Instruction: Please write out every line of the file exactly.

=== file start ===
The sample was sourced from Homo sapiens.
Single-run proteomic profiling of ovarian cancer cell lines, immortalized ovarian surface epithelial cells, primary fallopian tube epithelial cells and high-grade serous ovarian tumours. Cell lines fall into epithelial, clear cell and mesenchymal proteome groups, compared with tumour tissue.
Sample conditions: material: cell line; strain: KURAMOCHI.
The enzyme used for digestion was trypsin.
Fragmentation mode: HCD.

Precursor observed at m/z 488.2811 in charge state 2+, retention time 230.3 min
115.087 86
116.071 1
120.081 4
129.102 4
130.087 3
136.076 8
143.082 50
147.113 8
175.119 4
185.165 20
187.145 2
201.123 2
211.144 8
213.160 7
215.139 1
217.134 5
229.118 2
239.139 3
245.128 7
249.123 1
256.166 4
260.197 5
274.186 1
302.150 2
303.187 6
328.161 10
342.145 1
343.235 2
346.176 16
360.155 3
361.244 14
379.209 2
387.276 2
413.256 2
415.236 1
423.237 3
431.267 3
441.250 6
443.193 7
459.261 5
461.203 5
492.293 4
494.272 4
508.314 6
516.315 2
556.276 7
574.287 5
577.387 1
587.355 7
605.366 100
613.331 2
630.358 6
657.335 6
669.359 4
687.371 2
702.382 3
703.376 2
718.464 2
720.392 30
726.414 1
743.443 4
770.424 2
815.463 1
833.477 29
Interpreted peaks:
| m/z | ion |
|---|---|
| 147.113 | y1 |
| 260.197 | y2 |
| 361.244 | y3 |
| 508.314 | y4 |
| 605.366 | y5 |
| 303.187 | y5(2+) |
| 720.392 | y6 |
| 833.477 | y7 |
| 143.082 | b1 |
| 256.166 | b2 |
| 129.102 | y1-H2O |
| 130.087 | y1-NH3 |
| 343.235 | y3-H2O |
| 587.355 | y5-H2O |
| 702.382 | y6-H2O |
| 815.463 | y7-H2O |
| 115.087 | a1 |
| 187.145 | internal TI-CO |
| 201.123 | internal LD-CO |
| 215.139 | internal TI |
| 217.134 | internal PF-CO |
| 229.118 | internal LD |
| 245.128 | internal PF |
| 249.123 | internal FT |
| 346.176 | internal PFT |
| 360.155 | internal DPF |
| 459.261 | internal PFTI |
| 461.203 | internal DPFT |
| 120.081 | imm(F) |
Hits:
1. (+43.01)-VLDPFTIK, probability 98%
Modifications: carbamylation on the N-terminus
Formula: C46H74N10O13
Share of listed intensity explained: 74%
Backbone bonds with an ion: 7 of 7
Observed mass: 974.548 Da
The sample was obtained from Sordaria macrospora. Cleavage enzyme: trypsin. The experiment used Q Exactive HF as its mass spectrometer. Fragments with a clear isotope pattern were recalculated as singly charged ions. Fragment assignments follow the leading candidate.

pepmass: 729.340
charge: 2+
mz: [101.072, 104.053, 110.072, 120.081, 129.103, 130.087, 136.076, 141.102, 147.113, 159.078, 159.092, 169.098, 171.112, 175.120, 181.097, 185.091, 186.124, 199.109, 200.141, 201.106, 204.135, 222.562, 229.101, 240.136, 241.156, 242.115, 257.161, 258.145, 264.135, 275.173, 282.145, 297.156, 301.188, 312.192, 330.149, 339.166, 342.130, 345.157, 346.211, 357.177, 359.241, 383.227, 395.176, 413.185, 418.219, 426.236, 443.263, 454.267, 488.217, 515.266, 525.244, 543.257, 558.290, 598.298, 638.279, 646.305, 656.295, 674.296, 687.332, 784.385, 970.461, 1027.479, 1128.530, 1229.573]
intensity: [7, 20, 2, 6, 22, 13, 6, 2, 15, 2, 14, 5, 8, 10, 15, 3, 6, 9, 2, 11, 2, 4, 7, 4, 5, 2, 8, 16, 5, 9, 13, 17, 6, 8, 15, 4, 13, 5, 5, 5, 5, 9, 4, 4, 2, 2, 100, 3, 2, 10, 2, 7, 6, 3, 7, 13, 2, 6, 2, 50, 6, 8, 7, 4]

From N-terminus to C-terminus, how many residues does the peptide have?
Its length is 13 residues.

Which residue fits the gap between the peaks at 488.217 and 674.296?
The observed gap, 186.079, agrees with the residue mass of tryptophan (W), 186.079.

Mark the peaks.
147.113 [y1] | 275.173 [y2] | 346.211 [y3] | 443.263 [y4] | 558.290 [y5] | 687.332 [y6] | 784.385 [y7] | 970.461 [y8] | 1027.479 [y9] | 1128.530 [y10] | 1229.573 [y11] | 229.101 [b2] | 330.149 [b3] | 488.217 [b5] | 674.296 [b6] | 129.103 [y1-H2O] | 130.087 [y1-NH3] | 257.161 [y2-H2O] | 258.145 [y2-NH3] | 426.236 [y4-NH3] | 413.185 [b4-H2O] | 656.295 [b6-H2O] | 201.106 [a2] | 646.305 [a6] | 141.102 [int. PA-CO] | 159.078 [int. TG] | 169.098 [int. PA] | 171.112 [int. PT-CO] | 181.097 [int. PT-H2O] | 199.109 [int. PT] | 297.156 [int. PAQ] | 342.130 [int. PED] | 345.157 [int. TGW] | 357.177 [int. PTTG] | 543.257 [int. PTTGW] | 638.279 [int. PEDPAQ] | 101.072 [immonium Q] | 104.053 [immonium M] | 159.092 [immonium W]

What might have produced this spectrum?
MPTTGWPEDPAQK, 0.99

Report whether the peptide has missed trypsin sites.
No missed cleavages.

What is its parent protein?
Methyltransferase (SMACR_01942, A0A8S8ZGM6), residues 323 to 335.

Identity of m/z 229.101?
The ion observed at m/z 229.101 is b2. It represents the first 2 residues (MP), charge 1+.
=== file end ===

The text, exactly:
The sample was sourced from Homo sapiens.
Single-run proteomic profiling of ovarian cancer cell lines, immortalized ovarian surface epithelial cells, primary fallopian tube epithelial cells and high-grade serous ovarian tumours. Cell lines fall into epithelial, clear cell and mesenchymal proteome groups, compared with tumour tissue.
Sample conditions: material: cell line; strain: KURAMOCHI.
The enzyme used for digestion was trypsin.
Fragmentation mode: HCD.

Precursor observed at m/z 488.2811 in charge state 2+, retention time 230.3 min
115.087 86
116.071 1
120.081 4
129.102 4
130.087 3
136.076 8
143.082 50
147.113 8
175.119 4
185.165 20
187.145 2
201.123 2
211.144 8
213.160 7
215.139 1
217.134 5
229.118 2
239.139 3
245.128 7
249.123 1
256.166 4
260.197 5
274.186 1
302.150 2
303.187 6
328.161 10
342.145 1
343.235 2
346.176 16
360.155 3
361.244 14
379.209 2
387.276 2
413.256 2
415.236 1
423.237 3
431.267 3
441.250 6
443.193 7
459.261 5
461.203 5
492.293 4
494.272 4
508.314 6
516.315 2
556.276 7
574.287 5
577.387 1
587.355 7
605.366 100
613.331 2
630.358 6
657.335 6
669.359 4
687.371 2
702.382 3
703.376 2
718.464 2
720.392 30
726.414 1
743.443 4
770.424 2
815.463 1
833.477 29
Interpreted peaks:
| m/z | ion |
|---|---|
| 147.113 | y1 |
| 260.197 | y2 |
| 361.244 | y3 |
| 508.314 | y4 |
| 605.366 | y5 |
| 303.187 | y5(2+) |
| 720.392 | y6 |
| 833.477 | y7 |
| 143.082 | b1 |
| 256.166 | b2 |
| 129.102 | y1-H2O |
| 130.087 | y1-NH3 |
| 343.235 | y3-H2O |
| 587.355 | y5-H2O |
| 702.382 | y6-H2O |
| 815.463 | y7-H2O |
| 115.087 | a1 |
| 187.145 | internal TI-CO |
| 201.123 | internal LD-CO |
| 215.139 | internal TI |
| 217.134 | internal PF-CO |
| 229.118 | internal LD |
| 245.128 | internal PF |
| 249.123 | internal FT |
| 346.176 | internal PFT |
| 360.155 | internal DPF |
| 459.261 | internal PFTI |
| 461.203 | internal DPFT |
| 120.081 | imm(F) |
Hits:
1. (+43.01)-VLDPFTIK, probability 98%
Modifications: carbamylation on the N-terminus
Formula: C46H74N10O13
Share of listed intensity explained: 74%
Backbone bonds with an ion: 7 of 7
Observed mass: 974.548 Da
The sample was obtained from Sordaria macrospora. Cleavage enzyme: trypsin. The experiment used Q Exactive HF as its mass spectrometer. Fragments with a clear isotope pattern were recalculated as singly charged ions. Fragment assignments follow the leading candidate.

pepmass: 729.340
charge: 2+
mz: [101.072, 104.053, 110.072, 120.081, 129.103, 130.087, 136.076, 141.102, 147.113, 159.078, 159.092, 169.098, 171.112, 175.120, 181.097, 185.091, 186.124, 199.109, 200.141, 201.106, 204.135, 222.562, 229.101, 240.136, 241.156, 242.115, 257.161, 258.145, 264.135, 275.173, 282.145, 297.156, 301.188, 312.192, 330.149, 339.166, 342.130, 345.157, 346.211, 357.177, 359.241, 383.227, 395.176, 413.185, 418.219, 426.236, 443.263, 454.267, 488.217, 515.266, 525.244, 543.257, 558.290, 598.298, 638.279, 646.305, 656.295, 674.296, 687.332, 784.385, 970.461, 1027.479, 1128.530, 1229.573]
intensity: [7, 20, 2, 6, 22, 13, 6, 2, 15, 2, 14, 5, 8, 10, 15, 3, 6, 9, 2, 11, 2, 4, 7, 4, 5, 2, 8, 16, 5, 9, 13, 17, 6, 8, 15, 4, 13, 5, 5, 5, 5, 9, 4, 4, 2, 2, 100, 3, 2, 10, 2, 7, 6, 3, 7, 13, 2, 6, 2, 50, 6, 8, 7, 4]

From N-terminus to C-terminus, how many residues does the peptide have?
Its length is 13 residues.

Which residue fits the gap between the peaks at 488.217 and 674.296?
The observed gap, 186.079, agrees with the residue mass of tryptophan (W), 186.079.

Mark the peaks.
147.113 [y1] | 275.173 [y2] | 346.211 [y3] | 443.263 [y4] | 558.290 [y5] | 687.332 [y6] | 784.385 [y7] | 970.461 [y8] | 1027.479 [y9] | 1128.530 [y10] | 1229.573 [y11] | 229.101 [b2] | 330.149 [b3] | 488.217 [b5] | 674.296 [b6] | 129.103 [y1-H2O] | 130.087 [y1-NH3] | 257.161 [y2-H2O] | 258.145 [y2-NH3] | 426.236 [y4-NH3] | 413.185 [b4-H2O] | 656.295 [b6-H2O] | 201.106 [a2] | 646.305 [a6] | 141.102 [int. PA-CO] | 159.078 [int. TG] | 169.098 [int. PA] | 171.112 [int. PT-CO] | 181.097 [int. PT-H2O] | 199.109 [int. PT] | 297.156 [int. PAQ] | 342.130 [int. PED] | 345.157 [int. TGW] | 357.177 [int. PTTG] | 543.257 [int. PTTGW] | 638.279 [int. PEDPAQ] | 101.072 [immonium Q] | 104.053 [immonium M] | 159.092 [immonium W]

What might have produced this spectrum?
MPTTGWPEDPAQK, 0.99

Report whether the peptide has missed trypsin sites.
No missed cleavages.

What is its parent protein?
Methyltransferase (SMACR_01942, A0A8S8ZGM6), residues 323 to 335.

Identity of m/z 229.101?
The ion observed at m/z 229.101 is b2. It represents the first 2 residues (MP), charge 1+.